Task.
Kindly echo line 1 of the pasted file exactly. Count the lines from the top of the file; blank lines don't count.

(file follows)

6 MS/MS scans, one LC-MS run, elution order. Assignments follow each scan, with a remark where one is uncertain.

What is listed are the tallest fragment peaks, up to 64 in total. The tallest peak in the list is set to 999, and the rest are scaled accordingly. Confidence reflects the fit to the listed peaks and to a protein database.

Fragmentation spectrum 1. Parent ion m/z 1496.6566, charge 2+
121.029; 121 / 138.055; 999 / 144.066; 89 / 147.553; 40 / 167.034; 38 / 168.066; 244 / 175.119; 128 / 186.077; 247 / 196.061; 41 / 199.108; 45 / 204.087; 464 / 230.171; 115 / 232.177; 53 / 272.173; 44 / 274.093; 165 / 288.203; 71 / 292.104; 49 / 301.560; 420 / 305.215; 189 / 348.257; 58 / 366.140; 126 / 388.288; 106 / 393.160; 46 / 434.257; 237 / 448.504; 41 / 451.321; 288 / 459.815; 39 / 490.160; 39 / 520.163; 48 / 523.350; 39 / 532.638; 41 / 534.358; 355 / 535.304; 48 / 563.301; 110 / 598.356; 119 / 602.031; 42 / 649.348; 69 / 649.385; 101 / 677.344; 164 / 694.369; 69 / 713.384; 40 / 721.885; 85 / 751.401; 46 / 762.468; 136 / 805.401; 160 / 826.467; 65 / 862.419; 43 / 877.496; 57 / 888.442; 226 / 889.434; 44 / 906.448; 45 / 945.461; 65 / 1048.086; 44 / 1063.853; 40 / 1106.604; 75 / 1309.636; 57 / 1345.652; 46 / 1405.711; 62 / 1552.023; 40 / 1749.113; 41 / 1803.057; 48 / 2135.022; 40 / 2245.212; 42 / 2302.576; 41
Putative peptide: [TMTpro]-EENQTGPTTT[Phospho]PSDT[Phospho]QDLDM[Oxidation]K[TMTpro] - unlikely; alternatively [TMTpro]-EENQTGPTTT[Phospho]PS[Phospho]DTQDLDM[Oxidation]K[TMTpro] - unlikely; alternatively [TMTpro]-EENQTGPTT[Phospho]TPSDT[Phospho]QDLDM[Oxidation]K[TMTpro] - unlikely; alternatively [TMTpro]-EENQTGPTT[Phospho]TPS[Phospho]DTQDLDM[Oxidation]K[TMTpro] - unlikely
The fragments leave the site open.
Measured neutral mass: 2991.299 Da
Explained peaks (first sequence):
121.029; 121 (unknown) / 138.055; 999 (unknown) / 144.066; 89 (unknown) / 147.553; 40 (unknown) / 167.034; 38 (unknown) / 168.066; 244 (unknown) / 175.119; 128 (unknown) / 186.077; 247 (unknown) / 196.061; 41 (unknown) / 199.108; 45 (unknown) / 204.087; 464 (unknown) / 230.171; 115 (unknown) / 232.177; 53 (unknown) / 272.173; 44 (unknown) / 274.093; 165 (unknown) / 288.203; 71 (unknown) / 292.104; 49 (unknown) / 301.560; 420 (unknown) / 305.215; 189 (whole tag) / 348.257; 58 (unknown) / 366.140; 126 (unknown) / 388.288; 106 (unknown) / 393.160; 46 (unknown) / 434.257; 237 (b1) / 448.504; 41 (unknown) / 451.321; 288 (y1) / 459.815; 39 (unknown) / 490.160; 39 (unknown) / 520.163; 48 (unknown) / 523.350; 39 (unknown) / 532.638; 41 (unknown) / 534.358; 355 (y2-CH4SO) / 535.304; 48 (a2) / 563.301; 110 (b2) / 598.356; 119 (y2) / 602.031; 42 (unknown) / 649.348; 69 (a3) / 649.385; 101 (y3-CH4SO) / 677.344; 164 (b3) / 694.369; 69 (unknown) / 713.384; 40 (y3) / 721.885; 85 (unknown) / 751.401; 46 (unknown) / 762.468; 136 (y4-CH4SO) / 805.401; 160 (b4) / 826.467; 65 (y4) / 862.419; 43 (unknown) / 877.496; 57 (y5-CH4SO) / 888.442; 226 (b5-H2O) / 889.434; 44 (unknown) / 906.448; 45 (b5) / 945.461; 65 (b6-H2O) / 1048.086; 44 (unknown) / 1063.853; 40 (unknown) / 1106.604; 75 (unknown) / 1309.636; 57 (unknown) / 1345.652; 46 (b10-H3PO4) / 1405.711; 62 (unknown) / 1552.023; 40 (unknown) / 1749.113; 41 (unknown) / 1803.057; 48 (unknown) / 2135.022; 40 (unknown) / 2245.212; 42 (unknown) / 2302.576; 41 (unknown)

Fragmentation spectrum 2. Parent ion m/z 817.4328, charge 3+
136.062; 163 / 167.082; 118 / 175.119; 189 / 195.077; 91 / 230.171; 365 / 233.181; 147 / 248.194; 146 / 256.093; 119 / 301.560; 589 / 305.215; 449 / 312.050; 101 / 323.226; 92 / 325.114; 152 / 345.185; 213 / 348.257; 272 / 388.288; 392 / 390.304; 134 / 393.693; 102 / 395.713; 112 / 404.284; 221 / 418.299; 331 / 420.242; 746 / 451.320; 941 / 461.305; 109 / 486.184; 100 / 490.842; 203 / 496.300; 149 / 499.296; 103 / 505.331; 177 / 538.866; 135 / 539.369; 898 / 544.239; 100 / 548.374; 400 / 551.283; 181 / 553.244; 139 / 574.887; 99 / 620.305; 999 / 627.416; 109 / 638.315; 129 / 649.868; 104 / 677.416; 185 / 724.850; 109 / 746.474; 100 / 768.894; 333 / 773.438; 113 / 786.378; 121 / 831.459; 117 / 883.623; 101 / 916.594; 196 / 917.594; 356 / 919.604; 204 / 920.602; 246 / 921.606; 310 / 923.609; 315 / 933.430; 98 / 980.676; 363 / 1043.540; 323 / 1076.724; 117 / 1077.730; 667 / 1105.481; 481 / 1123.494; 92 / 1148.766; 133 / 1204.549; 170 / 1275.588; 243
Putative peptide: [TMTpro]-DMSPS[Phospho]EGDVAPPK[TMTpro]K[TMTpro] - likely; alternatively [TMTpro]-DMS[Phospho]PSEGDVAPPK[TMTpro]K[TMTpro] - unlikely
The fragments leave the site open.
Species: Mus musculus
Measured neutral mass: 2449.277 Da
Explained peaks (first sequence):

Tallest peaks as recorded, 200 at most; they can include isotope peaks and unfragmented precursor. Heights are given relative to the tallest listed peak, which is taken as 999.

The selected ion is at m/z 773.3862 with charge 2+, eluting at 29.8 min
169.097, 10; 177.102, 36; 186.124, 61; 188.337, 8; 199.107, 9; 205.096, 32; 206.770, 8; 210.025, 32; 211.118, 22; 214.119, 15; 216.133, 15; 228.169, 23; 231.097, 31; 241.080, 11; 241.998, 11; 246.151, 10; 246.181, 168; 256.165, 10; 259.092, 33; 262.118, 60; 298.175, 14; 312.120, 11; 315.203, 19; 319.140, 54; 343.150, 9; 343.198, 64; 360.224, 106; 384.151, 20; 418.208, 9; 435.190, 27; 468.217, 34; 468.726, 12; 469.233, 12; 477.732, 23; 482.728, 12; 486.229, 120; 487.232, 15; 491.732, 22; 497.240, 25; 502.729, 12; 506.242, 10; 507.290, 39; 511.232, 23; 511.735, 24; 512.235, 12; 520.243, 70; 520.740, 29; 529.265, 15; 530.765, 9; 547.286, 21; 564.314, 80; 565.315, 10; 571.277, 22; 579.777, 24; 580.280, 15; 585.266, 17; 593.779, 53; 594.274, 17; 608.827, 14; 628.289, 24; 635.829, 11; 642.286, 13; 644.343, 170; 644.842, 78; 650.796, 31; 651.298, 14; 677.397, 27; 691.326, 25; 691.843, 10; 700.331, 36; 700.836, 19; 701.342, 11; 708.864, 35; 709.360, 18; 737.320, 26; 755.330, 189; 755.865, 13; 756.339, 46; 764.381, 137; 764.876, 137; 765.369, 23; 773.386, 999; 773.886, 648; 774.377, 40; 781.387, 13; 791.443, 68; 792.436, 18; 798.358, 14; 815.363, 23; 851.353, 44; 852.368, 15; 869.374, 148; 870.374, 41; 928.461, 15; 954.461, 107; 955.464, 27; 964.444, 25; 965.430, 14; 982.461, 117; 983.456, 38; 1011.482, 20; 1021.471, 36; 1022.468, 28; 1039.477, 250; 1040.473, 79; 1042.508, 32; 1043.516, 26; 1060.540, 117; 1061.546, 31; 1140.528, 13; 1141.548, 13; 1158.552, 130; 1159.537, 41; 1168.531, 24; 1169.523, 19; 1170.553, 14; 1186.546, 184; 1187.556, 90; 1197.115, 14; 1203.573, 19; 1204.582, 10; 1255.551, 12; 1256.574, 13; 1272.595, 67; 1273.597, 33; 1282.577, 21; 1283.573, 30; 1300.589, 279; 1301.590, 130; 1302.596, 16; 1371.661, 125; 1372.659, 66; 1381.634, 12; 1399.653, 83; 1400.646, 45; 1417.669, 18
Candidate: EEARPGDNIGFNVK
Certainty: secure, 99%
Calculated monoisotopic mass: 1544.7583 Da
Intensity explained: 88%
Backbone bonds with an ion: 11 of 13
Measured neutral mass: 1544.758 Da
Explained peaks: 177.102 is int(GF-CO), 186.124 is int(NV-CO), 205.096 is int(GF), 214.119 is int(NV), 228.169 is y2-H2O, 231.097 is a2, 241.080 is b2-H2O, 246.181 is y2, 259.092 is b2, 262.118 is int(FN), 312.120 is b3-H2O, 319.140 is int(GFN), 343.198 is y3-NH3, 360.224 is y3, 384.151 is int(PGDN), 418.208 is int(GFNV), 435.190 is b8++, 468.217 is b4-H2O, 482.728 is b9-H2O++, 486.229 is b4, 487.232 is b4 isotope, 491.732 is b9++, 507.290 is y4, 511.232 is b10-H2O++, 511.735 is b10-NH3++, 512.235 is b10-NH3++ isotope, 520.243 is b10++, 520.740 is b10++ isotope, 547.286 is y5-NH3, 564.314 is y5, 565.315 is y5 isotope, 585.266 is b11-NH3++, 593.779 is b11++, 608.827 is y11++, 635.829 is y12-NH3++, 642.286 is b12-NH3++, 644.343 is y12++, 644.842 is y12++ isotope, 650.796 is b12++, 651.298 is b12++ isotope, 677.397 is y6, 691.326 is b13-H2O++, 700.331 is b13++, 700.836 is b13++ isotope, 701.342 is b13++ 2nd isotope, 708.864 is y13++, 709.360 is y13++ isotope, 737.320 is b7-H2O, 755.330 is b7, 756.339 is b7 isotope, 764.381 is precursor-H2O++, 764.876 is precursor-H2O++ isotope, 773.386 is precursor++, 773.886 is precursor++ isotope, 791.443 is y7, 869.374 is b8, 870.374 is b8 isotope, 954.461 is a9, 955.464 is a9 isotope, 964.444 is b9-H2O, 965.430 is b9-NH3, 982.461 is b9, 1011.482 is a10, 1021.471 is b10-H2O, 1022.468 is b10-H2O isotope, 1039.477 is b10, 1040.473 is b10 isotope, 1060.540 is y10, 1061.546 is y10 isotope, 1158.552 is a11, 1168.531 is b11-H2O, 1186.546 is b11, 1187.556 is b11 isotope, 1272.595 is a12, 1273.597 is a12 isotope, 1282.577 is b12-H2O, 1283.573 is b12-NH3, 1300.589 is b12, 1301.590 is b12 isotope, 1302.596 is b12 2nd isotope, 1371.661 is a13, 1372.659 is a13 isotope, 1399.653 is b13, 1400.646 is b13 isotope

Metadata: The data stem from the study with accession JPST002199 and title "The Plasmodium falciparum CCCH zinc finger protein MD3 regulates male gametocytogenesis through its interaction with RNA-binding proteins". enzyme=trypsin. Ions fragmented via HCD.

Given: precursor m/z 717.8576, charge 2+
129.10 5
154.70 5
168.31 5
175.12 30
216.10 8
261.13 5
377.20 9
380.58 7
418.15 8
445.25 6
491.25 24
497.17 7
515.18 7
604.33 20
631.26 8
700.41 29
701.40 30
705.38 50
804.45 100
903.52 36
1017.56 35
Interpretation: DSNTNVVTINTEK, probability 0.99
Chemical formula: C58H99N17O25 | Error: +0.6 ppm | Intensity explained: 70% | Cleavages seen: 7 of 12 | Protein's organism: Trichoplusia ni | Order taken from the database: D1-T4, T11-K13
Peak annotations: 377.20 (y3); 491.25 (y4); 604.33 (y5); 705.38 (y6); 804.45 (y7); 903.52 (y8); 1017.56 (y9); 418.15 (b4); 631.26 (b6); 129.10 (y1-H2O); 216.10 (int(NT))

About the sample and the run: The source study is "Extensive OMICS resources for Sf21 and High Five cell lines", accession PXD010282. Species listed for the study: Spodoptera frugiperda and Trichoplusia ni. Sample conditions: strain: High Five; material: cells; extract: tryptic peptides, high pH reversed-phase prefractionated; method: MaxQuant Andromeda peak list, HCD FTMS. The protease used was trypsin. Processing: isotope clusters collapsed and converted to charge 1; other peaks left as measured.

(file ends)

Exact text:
6 MS/MS scans, one LC-MS run, elution order. Assignments follow each scan, with a remark where one is uncertain.